Public speaking is necessary if we want to market books and expand our platform. Last time, I shared five tools to prepare a well-crafted speech. Today, I want to discuss some do’s and do not’s of powerful speech delivery. After all, practice doesn’t make perfect if we’re not intentional about the presentation. There are two primary aspects of speech delivery: visual—what the listeners see; and auditory—what the listeners hear.
Aristotle once said that a speaker’s personality is his most powerful means of persuasion. Audiences judge the personality of speakers by the way they look and behave as soon as they approach the podium. An awkward stride, adjusting clothes, and acting flustered makes for a bad first impression. Remember, we’re being watched from the moment we’re introduced until we sit down.
Anything that causes the audience to think more about the speaker’s mannerisms than the message must be avoided. Here are a few visual and auditory distractions: scratching one’s nose, frowning, shifting from one foot to the other, brushing back a lock of hair, licking dry lips, pacing back and forth for no apparent reason, clearing the throat, using repetitious words like “uh” and “um,” shallow breathing or squeaky inflection due to nerves. If we video ourselves or have someone critique us during rehearsal, we can become aware of our weak spots.
Listeners should feel the speaker is imparting ideas to them personally. That’s why it’s important to make eye contact with members of the audience rather than gazing at the floor, window, or ceiling. Scan the entire room and everyone’s face instead of staring at one side of the room or a particular row. Eye contact also helps the speaker remain alert and adjust a speech according to the listeners’ reactions. For example, if I see a question mark on someone’s face, I can clarify. If the audience smiles and nods, I know they’re relating to me. If some of my listeners are glassy-eyed, I change my volume and pacing to increase their attention.
Whether a speaker is using index cards, an outline, or a written manuscript, the key point is to memorize the pattern of ideas we want to convey and present the material so it doesn’t sound monotonous or stilted. Don’t assume this automatically comes with adrenaline on the day of delivery. A speaker needs to practice vitality and enthusiasm ahead of time and leave room for spontaneity. A speaker has three tools to assist in animation: face, voice, and body.
Avoid having an inexpressive, deadpan face. Unless we’re a politician describing the state of affairs, we need to use our face—eyes, brows, and lips—to convey the mood of our speech and show our feelings on the subject.
There are many components when it comes to our speaking voice. Very briefly, we need to analyze and rehearse the tone of our voice so it adequately reflects the tone of the speech. Is it somber or amusing? Does the tone vary within the speech? We also have to think about the inflection of our voice. A high-pitched voice like Minnie Mouse is often the result of nerves. Breathe deeply from the diaphragm and remember to slow down. What about diction? The audience needs to understand our words. Pacing—how fast we talk—is important. We don’t want to sound like a racing motor that never stops. Or, like a pendulum with evenly spaced pauses. Don’t rely on the microphone for volume. Sometimes a whisper has more impact than raising one’s voice. Pause before transitioning from one point to another, or stating a key point in order to draw attention. Marginal notes can be used as signposts to remind us how to vary our voice while we’re speaking.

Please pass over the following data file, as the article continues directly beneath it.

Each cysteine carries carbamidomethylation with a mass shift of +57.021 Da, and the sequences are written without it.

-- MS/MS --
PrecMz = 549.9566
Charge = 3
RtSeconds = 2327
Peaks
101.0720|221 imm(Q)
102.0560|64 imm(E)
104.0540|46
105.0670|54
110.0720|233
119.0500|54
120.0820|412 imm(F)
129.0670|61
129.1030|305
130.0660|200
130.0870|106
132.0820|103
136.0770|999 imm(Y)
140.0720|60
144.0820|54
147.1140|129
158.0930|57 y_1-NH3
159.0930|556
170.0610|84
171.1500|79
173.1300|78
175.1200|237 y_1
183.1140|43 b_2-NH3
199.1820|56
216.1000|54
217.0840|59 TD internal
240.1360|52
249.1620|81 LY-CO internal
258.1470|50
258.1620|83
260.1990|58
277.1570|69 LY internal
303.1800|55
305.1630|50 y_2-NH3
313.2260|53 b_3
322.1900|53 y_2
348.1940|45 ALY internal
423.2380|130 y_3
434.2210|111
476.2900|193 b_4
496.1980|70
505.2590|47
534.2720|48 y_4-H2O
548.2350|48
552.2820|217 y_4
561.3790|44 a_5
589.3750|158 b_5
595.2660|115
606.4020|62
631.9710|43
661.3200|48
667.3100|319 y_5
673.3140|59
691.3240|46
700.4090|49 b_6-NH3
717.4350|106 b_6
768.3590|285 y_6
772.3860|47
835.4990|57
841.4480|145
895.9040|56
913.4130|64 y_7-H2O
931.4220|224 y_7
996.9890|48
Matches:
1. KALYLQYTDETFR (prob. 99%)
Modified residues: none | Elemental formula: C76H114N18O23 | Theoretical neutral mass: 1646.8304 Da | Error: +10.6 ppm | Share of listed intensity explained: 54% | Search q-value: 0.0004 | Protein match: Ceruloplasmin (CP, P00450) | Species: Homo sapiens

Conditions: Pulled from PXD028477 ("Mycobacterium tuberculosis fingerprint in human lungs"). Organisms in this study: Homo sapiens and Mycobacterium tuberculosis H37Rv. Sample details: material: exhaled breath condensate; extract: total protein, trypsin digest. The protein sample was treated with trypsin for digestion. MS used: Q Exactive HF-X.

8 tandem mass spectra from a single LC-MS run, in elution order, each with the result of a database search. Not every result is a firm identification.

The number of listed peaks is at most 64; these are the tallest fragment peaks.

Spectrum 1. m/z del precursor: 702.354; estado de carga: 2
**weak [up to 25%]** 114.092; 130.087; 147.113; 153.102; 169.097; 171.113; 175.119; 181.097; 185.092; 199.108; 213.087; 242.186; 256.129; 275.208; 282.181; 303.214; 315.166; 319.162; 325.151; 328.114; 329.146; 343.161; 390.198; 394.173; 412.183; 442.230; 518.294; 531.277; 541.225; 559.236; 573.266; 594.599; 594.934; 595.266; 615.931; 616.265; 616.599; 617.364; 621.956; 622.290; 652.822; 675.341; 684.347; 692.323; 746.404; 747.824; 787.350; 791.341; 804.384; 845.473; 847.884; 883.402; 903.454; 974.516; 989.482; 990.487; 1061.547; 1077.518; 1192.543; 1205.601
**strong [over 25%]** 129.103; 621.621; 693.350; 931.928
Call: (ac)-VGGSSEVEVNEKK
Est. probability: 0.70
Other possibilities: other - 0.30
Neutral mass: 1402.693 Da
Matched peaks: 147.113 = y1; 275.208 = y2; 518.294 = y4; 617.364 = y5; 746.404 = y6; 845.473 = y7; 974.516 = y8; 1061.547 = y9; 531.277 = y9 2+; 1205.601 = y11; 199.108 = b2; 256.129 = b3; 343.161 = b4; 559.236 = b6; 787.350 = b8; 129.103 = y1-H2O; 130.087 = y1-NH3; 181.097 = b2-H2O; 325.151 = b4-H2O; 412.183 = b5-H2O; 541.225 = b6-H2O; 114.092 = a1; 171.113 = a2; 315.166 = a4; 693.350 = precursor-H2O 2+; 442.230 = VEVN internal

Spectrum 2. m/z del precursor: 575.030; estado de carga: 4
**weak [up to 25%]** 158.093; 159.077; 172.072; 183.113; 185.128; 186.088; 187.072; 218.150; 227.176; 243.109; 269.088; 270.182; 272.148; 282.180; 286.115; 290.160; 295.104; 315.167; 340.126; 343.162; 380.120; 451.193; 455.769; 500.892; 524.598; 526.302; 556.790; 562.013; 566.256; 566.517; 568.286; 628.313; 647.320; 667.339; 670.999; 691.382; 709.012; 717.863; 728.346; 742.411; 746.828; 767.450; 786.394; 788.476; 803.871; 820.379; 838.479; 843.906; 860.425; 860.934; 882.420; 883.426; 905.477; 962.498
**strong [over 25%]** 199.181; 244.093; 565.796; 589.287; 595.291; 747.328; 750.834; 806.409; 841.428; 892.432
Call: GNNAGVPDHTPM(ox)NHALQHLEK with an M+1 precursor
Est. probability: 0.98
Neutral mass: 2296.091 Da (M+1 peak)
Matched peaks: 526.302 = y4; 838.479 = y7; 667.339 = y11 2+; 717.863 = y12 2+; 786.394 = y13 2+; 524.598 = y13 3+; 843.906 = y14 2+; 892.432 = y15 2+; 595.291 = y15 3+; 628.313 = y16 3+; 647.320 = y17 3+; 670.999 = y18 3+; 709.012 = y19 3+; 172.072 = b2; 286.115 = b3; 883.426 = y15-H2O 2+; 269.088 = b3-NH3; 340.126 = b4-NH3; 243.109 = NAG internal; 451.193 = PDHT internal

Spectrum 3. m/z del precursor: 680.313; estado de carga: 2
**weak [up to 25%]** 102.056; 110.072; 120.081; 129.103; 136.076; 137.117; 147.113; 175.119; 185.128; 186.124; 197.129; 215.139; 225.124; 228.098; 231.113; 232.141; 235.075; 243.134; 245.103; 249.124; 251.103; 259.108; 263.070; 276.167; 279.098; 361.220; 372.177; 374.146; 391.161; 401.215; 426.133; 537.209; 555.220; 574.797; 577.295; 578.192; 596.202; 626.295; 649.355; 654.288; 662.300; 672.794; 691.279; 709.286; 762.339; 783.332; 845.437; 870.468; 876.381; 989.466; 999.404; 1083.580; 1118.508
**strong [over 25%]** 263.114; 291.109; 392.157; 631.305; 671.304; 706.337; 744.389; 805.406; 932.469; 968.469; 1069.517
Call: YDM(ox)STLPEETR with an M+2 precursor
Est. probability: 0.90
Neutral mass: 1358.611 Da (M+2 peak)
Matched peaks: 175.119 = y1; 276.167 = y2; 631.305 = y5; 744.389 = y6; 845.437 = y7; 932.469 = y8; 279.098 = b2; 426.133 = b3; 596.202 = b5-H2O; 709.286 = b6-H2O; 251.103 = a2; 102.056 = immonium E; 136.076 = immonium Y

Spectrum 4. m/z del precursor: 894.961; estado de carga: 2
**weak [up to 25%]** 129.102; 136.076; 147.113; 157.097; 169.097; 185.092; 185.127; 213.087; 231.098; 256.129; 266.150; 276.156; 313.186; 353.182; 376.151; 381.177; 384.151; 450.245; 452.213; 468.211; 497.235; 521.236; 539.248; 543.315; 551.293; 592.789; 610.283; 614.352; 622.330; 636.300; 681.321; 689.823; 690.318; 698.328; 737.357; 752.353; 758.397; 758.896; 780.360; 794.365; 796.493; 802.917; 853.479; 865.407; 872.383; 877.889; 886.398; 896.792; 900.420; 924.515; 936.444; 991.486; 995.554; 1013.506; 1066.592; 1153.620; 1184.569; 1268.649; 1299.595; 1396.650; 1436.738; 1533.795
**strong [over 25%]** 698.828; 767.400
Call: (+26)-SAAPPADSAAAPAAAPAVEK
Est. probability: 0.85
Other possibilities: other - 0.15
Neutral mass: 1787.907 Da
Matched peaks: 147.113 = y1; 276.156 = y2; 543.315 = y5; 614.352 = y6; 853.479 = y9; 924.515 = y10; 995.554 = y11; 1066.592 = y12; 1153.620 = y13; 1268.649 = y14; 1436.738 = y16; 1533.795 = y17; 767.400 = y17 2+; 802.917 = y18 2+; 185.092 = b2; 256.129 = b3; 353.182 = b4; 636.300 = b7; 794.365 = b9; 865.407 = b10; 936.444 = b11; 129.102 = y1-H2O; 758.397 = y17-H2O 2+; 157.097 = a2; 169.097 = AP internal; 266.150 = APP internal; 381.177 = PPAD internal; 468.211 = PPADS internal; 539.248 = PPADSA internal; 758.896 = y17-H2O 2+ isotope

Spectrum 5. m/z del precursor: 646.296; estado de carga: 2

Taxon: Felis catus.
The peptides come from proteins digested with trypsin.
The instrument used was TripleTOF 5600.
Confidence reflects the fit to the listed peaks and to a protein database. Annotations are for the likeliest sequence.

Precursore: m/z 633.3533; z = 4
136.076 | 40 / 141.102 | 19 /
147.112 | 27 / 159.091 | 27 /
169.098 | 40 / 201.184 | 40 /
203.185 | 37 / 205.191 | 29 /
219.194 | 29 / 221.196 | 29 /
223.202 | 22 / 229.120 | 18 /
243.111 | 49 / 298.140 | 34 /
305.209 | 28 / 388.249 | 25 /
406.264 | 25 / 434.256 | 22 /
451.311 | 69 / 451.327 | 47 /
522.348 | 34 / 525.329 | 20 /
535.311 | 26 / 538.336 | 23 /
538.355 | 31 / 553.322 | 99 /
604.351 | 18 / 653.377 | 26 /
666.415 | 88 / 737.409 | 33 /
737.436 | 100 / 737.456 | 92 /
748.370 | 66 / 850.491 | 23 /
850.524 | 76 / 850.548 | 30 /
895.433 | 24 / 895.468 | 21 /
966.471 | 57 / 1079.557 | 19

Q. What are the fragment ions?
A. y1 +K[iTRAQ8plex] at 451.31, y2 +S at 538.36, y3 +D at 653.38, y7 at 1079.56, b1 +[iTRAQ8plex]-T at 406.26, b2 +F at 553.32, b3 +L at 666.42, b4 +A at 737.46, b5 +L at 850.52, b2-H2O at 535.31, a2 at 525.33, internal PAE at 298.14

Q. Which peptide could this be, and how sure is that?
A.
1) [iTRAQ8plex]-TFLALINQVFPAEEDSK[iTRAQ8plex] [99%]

People are visual creatures so let’s give them something to look at while we’re speaking. And I don’t mean Powerpoint! A speaker doesn’t want to shift nervously back and forth, but neither should we stand stiffly behind the podium. So use multiple gestures, which include a speaker’s hands, arms, head, and torso. Think of the varied meanings that accompany an action: a head tilted back or inclined forward. Slumped shoulders and a caved-in chest versus an expanded chest with shoulders pulled back. Hand gestures like an open palm, a clenched fist, a pointing index finger, or an upward and downward stroke of the hand can emphasize a word, a location, the height and breadth of an object, a mood.
Many a speech to inspire has for its main purpose, the stirring of emotions. By incorporating the above do’s and do not’s, we can present a polished speech that packs a punch. Thankfully, we don’t have to be perfect. God used Moses and the Apostle Paul to move people’s hearts when they complained they weren’t great orators. So pray the Holy Spirit makes Himself known in your presentations.
What do you struggle with the most when giving a speech or presentation?